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Poem by Christian Milne

Painful Anxiety

SINCE WILLIAM cross'd the roaring seas,
I cannot taste a moment's ease;
Imagination's busy train
Presents him buried in the main!
At times, I see him climb the mast,
To reef a sail amid' the blast--
The rope gives way! he's quickly hurl'd
To the tempestuous wat'ry world!
Again, I see the rushing tide
Rude dash him 'gainst a rock's rough side!
Torn by the shock, the gushing blood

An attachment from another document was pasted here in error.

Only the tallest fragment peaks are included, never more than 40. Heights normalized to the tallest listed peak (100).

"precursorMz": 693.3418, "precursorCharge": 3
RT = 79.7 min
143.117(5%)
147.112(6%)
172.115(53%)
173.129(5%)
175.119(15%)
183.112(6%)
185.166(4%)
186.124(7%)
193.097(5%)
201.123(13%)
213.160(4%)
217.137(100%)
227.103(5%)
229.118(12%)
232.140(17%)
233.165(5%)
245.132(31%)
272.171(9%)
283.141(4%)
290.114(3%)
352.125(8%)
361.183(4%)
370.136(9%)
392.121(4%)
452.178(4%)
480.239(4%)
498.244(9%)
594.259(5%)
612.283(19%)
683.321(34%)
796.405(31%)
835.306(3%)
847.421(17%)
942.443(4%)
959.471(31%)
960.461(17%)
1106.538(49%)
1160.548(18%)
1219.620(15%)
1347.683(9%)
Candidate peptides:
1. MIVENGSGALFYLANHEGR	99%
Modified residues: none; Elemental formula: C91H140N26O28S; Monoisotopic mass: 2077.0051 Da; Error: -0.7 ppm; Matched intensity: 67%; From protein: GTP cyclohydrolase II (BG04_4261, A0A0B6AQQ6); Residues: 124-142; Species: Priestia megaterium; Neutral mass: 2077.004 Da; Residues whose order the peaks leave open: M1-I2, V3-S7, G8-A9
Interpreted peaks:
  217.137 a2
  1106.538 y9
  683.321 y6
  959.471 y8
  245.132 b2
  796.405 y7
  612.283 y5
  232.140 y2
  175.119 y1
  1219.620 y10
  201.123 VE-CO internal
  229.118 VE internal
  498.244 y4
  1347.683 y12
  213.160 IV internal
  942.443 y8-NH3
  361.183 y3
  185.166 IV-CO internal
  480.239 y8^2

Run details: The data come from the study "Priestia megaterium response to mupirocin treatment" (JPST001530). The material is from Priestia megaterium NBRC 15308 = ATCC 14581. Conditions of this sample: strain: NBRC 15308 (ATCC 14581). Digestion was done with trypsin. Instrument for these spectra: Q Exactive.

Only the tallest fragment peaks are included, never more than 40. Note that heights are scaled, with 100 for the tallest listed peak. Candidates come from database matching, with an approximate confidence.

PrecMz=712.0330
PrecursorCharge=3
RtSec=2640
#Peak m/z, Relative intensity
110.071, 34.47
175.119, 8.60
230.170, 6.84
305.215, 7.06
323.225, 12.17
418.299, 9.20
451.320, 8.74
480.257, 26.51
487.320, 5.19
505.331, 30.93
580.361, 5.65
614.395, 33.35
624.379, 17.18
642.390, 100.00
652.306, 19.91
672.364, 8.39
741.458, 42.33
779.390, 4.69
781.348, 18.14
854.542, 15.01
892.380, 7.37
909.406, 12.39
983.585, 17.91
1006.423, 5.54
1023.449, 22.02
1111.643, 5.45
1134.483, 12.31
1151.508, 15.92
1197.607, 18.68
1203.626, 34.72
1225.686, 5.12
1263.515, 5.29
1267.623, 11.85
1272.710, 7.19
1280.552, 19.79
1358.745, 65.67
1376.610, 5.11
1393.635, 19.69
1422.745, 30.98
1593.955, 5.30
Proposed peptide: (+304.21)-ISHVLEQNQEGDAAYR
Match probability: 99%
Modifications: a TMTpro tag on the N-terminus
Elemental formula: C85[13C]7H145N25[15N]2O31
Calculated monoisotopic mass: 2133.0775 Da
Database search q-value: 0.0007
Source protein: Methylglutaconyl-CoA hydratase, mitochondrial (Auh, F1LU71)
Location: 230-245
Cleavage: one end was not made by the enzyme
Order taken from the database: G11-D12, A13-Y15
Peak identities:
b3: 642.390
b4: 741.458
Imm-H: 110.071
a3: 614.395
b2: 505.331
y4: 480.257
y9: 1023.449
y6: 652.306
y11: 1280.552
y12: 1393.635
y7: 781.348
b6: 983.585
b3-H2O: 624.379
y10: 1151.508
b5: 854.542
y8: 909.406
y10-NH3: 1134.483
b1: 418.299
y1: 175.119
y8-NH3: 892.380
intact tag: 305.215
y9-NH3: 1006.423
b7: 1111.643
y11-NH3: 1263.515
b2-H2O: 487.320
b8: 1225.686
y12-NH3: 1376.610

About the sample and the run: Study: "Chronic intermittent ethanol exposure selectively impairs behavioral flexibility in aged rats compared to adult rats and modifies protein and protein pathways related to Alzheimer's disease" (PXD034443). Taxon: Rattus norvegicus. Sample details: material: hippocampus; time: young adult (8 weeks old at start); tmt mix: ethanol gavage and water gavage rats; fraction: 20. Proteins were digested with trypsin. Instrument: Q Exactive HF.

Distains around the angry flood!
Ah! now, methinks, I see him borne
(From kindred, wife, and children torn)--
A lifeless corse by strangers kind,
While sighs of feeling swell the wind!
Consoling Hope at times will dart
A ray to cheer my pensive heart;
But, more inclin'd to harbour Fear,
Soon Hope's suggestions disappear.
Thus impious why should I despair?
Is he not 'neath his MAKER 's care,
Who can, with kind and powerful hand,
Protect at sea as well as land! 

Christian Milne

Christian Milne's other poems:
  1. On Buonaparte's Coronation
  2. Written in a State of Suspence
  3. On a Blank Leaf of the Bible
  4. Written in September, 1804
  5. To My Husband, on the Return of Our Wedding Day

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